When we arrived at home, mom carefully washed the berries, and spread them on a clean towel to dry. Then she would put them in bags and into the freezer. They would make many delicious pies all year long.
But she didn’t freeze all of them – she made pie, too. And jam. But the pie was my favorite! We’d have blackberry pie for dessert, Saturday evening, then we would have a slice for breakfast Sunday morning. It was the most delicious thing I ever ate! It tasted like hot sun and sweet summertime and mom’s love.
Here is my personal recipe for blackberry pie. Mom never measured, and I don’t either. We add and taste! But just for you, I measured. I measured several times, over several weeks, trying to perfect the taste. I think I have it!
Now, I don’t live in the blackberry mecca of the Midwest, anymore. There aren’t any blackberry bushes out here, that I have found. So, I start with frozen blackberries from the grocery store.
Put them in a kettle, add some water, and let them simmer. You don’t want too much water or you will end up with a lot of sauce and not much fruit. The berries really cook down! Also, I buy Clear Jell from Amazon. You can substitute corn starch, but I do not know the ratio. Here is the kind I buy: (click on photo)
When the berries come to a simmer, add sugar, butter, and lemon juice. Stir occasionally till it boils.
Add the clear jell mixture, and stir quickly because it begins to thicken almost immediately. Bring to a boil then remove from heat. You can fill your crust immediately, or let the filling cool. Either way works.
Tips: –Cornstarch thickens more as it cools. Clear Jell reaches its full thickening when it boils.
–This recipe is crafted for tame, store-bought blackberries. if you use wild berries, they will definitely need more sugar! They make better pies, in my opinion, but they are much more tart. Fresh berries work great, too.
I have a simple way to make your home smell amazing! My husband read a Facebook post to me recently… something about orange peels and spices. I didn’t have time right then to try it, but a few weeks later I thought of it, and wanted to see if it worked. Only by then – I had forgotten the recipe! So I had to come up with my own.
It is super easy if you do any Indian cooking – you will probably already have the spices. If you don’t have the whole spices, just use the ground version, I’m sure it will work just as well. I just place all the spices and orange peel in a small kettle, and fill with water, and simmer on the stove-top. You want to keep an eye on it, though, as the water will all evaporate after several hours.
Peel of an orange
3 whole cloves
1 cardamom pod
1 cinnamon stick
3 cups of water Place in a small kettle, fill with water, and simmer.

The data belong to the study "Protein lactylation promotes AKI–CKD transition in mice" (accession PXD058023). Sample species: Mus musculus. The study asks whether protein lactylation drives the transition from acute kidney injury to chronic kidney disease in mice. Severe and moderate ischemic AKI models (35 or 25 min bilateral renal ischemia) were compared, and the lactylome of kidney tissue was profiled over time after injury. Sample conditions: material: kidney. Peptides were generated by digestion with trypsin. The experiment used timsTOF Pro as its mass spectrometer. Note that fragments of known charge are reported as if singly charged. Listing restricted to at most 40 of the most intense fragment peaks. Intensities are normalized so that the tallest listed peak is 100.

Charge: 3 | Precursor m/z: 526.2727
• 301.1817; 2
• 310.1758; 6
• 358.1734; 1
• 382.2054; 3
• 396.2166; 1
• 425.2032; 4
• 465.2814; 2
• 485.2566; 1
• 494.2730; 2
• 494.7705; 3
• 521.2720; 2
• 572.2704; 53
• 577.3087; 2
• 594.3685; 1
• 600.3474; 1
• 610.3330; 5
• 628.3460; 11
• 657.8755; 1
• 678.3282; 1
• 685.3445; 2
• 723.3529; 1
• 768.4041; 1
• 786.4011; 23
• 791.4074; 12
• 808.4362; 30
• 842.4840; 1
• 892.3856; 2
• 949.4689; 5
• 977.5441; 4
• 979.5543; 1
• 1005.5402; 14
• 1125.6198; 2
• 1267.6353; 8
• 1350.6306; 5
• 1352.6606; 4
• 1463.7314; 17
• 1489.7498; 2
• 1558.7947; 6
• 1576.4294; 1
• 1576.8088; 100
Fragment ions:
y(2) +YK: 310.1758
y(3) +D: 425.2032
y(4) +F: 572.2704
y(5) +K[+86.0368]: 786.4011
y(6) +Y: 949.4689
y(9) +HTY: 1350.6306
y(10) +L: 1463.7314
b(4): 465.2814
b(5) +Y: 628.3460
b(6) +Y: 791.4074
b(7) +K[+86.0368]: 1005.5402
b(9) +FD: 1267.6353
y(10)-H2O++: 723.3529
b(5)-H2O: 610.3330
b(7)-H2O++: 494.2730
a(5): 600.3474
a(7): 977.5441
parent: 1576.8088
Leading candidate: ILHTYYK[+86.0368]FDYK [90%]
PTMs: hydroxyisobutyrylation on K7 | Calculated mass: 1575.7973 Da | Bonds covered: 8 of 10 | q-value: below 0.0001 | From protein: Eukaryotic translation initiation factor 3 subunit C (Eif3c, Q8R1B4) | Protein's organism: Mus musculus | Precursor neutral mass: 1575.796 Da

I am not usually a fan of ‘healthy, raw’ recipes. Because, lets face it – most don’t taste that good. (Unless you are one of those extreme dieters who live on organic kale chips and kombucha. 😉 ) But – I am finding a few recipes that are super healthy and taste delicious! How fun!
Here is my most recent addition to my file. It is raw, healthy, and yet tastes sweet and delicious. I dare you to try it. No really. See what you think!
They are so easy that you really can’t mess them up! Just throw everything in the food processor (or blender) for a few minutes, till ground up fine and well blended. Pat the mixture in a 9X9 pan, lined with parchment paper. Chill several hours and cut into small squares. Eat as necessary. 😉 They are fine without being chilled to, but will be softer and crumble more.
Do you have a pumpkin setting on your front porch, that you don’t what to do with? I challenge you to use it! If it is still firm and not squishy/rotten, that is.
It is really simple, actually, and if you don’t want to can it, you can still follow these steps and just freeze the chunks instead of canning.
First, you wash it off well. Mine was kinda dusty from sitting around.
Next you cut it open,
…and scrape all the seeds and stringy insides out.
Ahh! That’s better!
Once you have it cut up into chunks, place in large kettle and cover with water. Cook for 5 minutes.
( I like to cut mine in strips – makes it easier to peel after it’s cooked.)
After it is cooked and peeled, cut the pumpkin into cubes and place in jars. Cover with leftover cooking water.
Add lids and rings and place into your pressure canner. Process quart jars for 90 minutes at 15 pounds pressure. Process pint jars for 55 minutes at 15 pounds pressure. (may need to adjust cooking times for your altitude. I live at 7,500 ft)
*Linking to ‘What We Accomplished Wednesdays’ over at: http://www.greenwillowpond.com/